Be more sensitive
The D5 offers ISO 3 million, but you can still shoot in the dark with an entry-level D-SLR
As highlighted on the previous page, the smaller maximum aperture of a kit lens can restrict your choice of shutter speed. Nowhere is this more evident than when you’re shooting in low light, where you might not be able to achieve a shutter speed fast enough to reduce the effects of camera shake, let alone freeze the motion of a moving subject. Of course, this doesn’t mean you have to stop taking pictures: you can simply increase the ISO on the camera. The ISO amplifies the signal from the sensor; the higher you push it, the less light is required for a correct exposure, so you can use faster shutter speeds.
The trade-off for pumping up the ISO is an increase in noise, some shifts in colour and a loss of dynamic range (the spread of tones from shadows to highlights that a camera can record). Noise is similar to the grain that’s visible in high-ISO film, only much less aesthetically pleasing. Fortunately, Nikon D-SLRs are renowned for their excellent high-ISO performance; picture quality only really drops off at extremely high settings, which makes them suitable for emergencies only. Still, for those once-in-a-lifetime moments, it’s better to have a sharp, noisy picture than no picture at all. You can always activate a camera’s noise reduction
in the Shooting Menu, although the softening it applies to the image reduces the amount of detail too.
If the subject isn’t moving, then an obvious alternative to shooting handheld with a high ISO is to lock the camera onto a tripod. This gives you the freedom to choose lower, cleaner ISO settings and the option to focus manually, should you find that your Nikon is struggling to autofocus in the dark. The trick here is to use Live View to focus rather than the viewfinder, since the backlit display enables you to literally see in the dark, while the Playback zoom button enables you to magnify details and manually adjust the focus with great precision.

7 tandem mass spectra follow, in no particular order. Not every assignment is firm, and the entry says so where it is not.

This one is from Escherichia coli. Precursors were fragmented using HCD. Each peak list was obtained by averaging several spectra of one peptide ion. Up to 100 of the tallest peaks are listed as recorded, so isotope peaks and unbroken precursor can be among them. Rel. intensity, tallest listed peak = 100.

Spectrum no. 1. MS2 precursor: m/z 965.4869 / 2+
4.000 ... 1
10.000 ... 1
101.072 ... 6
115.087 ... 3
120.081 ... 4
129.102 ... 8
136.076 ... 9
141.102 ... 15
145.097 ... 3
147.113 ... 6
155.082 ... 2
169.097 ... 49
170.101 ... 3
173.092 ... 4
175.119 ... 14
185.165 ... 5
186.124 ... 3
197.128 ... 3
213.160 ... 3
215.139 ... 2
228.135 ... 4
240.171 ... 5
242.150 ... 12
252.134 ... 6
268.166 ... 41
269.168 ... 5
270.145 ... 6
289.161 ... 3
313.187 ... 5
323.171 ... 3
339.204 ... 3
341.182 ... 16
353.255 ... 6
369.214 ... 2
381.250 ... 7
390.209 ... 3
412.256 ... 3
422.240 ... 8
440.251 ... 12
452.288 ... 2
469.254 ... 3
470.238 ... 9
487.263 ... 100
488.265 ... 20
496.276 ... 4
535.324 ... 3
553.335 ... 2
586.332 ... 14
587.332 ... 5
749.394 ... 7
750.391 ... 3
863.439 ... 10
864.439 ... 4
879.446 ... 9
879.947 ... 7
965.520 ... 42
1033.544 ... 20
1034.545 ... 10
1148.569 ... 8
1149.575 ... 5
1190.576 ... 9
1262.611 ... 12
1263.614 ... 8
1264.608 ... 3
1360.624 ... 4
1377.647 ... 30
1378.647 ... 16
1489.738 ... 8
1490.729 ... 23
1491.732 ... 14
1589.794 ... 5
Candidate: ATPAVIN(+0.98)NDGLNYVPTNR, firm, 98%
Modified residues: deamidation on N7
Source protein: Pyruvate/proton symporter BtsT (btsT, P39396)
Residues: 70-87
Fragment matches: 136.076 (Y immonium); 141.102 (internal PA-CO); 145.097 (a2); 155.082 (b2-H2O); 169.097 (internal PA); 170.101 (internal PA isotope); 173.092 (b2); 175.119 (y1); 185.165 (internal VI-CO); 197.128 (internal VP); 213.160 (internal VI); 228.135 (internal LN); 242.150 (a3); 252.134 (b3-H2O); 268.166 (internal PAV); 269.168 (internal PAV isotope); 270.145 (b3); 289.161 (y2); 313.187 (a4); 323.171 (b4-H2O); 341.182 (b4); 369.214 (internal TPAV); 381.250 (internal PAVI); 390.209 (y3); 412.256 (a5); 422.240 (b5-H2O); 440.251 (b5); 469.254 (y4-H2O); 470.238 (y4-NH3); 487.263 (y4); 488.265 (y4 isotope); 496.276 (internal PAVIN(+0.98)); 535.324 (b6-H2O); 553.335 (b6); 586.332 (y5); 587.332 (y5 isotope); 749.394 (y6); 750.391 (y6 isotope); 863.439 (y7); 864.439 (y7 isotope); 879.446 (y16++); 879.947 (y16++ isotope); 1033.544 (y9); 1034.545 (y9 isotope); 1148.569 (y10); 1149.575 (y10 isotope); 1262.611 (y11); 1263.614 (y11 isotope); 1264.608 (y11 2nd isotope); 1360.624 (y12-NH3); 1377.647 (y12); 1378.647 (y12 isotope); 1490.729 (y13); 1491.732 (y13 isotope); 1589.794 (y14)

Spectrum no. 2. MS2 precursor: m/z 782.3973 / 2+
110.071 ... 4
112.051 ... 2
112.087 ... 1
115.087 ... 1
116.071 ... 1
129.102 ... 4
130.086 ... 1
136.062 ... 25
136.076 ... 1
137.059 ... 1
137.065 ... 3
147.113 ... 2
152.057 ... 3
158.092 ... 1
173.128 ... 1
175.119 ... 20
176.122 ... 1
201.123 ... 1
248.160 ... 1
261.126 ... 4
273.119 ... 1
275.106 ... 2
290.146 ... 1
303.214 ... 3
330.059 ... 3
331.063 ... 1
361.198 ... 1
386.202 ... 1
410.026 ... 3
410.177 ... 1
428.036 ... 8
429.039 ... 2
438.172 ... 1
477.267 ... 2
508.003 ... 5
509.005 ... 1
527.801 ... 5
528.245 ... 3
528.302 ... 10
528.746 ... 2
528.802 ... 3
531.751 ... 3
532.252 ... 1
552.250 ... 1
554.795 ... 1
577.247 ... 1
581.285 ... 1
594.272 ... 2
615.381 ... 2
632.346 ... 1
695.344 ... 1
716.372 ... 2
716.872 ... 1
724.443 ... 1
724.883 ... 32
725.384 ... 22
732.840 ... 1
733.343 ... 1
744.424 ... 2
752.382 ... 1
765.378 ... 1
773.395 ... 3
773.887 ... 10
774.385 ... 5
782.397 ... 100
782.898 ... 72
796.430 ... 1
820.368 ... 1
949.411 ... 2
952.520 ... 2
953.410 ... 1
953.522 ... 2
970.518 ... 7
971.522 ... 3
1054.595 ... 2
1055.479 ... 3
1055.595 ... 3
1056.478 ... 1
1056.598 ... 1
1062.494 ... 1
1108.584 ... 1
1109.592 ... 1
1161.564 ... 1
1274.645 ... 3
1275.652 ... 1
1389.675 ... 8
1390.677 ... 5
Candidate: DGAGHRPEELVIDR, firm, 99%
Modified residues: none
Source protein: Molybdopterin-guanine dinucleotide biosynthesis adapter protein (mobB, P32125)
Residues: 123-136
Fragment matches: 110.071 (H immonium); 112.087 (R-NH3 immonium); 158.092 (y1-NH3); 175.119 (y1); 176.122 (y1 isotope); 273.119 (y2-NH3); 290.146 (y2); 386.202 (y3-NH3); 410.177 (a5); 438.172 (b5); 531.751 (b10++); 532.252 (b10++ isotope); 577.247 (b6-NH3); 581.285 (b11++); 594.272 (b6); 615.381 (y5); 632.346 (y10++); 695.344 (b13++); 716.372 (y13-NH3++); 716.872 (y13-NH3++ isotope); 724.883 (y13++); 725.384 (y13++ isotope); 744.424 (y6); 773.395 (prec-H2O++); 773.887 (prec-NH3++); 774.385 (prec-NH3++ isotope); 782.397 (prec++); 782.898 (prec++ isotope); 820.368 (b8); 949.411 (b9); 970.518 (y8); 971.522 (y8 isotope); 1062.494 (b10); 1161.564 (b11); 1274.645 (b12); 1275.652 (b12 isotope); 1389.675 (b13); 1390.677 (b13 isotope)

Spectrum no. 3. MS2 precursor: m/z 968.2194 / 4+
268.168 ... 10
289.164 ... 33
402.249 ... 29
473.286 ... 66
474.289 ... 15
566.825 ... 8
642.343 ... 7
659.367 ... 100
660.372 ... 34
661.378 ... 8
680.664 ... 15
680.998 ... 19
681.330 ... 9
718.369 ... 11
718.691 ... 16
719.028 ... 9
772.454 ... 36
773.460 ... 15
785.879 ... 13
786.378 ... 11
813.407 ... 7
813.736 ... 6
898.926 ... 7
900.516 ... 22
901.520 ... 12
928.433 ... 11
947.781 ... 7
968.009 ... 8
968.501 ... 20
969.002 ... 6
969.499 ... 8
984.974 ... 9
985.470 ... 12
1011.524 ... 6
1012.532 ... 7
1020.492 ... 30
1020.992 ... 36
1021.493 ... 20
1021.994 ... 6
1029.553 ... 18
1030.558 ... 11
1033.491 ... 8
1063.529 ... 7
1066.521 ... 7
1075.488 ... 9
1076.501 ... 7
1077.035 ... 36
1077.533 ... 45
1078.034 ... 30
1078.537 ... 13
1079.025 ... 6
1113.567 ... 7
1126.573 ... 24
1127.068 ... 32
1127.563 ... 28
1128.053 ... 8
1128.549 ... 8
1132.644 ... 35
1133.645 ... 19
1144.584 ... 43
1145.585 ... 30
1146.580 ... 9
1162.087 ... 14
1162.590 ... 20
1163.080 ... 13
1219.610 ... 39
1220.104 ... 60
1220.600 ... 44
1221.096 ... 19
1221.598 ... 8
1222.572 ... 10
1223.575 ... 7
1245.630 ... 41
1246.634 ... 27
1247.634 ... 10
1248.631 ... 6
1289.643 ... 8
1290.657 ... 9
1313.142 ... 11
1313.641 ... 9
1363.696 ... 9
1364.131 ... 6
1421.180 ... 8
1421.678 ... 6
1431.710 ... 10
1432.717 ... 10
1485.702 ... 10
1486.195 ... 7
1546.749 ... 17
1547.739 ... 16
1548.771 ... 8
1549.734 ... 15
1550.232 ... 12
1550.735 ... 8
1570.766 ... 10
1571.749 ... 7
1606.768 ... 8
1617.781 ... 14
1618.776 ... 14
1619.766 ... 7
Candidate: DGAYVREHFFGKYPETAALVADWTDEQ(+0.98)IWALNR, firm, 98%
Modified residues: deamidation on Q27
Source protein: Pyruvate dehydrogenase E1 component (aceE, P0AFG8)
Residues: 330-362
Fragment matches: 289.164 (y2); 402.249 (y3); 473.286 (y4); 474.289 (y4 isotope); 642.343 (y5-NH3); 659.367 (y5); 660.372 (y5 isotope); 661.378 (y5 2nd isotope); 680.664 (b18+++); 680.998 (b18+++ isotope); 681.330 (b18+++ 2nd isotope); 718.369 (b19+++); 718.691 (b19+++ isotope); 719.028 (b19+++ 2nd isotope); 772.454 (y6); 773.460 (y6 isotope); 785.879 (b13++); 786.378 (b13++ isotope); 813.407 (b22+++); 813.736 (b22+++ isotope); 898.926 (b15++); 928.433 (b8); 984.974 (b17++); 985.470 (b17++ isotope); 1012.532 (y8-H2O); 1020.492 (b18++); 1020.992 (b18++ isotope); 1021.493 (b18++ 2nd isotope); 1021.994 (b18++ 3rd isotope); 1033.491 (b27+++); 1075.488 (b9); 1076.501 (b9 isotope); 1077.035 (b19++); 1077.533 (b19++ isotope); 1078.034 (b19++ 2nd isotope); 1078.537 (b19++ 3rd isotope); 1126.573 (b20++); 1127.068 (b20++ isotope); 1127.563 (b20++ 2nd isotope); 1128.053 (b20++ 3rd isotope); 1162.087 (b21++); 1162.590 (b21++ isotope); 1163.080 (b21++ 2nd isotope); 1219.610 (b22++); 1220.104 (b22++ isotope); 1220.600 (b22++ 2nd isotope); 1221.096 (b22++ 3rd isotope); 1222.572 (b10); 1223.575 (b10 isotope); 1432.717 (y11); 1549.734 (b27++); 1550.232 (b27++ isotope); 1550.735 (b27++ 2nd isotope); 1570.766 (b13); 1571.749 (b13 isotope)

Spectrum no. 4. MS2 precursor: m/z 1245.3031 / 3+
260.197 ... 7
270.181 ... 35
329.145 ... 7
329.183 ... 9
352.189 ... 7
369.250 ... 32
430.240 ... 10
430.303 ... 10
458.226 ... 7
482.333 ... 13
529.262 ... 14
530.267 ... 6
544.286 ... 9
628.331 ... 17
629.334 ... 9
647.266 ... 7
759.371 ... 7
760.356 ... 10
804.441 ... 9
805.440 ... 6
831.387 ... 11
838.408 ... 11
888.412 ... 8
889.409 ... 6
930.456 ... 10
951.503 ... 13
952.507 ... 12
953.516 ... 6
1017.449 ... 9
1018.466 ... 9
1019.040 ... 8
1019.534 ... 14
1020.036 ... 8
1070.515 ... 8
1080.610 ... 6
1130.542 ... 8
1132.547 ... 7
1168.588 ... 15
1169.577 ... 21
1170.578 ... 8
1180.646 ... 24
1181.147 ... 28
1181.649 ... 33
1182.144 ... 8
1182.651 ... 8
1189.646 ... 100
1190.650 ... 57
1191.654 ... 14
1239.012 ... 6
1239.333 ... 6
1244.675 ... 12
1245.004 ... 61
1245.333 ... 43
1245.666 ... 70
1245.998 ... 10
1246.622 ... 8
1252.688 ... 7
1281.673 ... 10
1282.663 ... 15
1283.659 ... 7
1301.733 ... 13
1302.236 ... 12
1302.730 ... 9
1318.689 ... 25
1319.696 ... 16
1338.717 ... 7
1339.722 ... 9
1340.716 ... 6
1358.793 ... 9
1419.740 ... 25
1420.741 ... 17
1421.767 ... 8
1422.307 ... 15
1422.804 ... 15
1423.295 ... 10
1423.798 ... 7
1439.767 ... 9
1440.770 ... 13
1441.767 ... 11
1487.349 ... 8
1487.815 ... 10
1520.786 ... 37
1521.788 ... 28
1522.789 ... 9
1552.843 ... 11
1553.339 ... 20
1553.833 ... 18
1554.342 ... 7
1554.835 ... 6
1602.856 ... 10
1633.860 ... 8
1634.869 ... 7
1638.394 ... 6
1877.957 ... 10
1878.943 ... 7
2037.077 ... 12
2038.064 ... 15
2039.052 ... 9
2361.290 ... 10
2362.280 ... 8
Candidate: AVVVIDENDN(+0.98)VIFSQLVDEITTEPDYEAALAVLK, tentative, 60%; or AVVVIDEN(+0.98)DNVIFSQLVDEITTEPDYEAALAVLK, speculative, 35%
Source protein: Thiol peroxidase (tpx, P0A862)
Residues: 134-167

Another option is to shoot handheld with a low ISO setting and embrace the slow shutter speed as a way of deliberately using motion blur for creative effect. This technique often works well with a burst of slow-sync flash, which enables a flash-frozen subject and motion blur from the long exposure to be combined within the same frame for dynamic results.
To enable this, you’ll need to shoot in aperture-priority or manual exposure mode, and then manually raise the built-in flash by pressing the flash button on the camera. Keep this button pressed and rotate the command dial until you’ve selected Slow Sync or Rear Curtain + Slow Sync in the flash menu. The latter fires the flash at the end of the exposure, which can be useful if you’re shooting moving subjects. It means that any motion blur recorded during the longer exposure will appear to fall naturally behind the flash-lit subject rather than awkwardly in front of it. The drawback is that it’s harder to predict where the subject will be in the frame when the flash fires.
There’s no substitute for a tripod with night photography. It will enable you to use a low ISO and mid-range aperture, and to fire the camera ‘hands-free’ for pin-sharp results
Knowing the subject is more important than the type of camera you use. For instance, you’ll get more evocative night shots when you shoot at twilight rather than the dead of night, whether you use a D5 or a D3400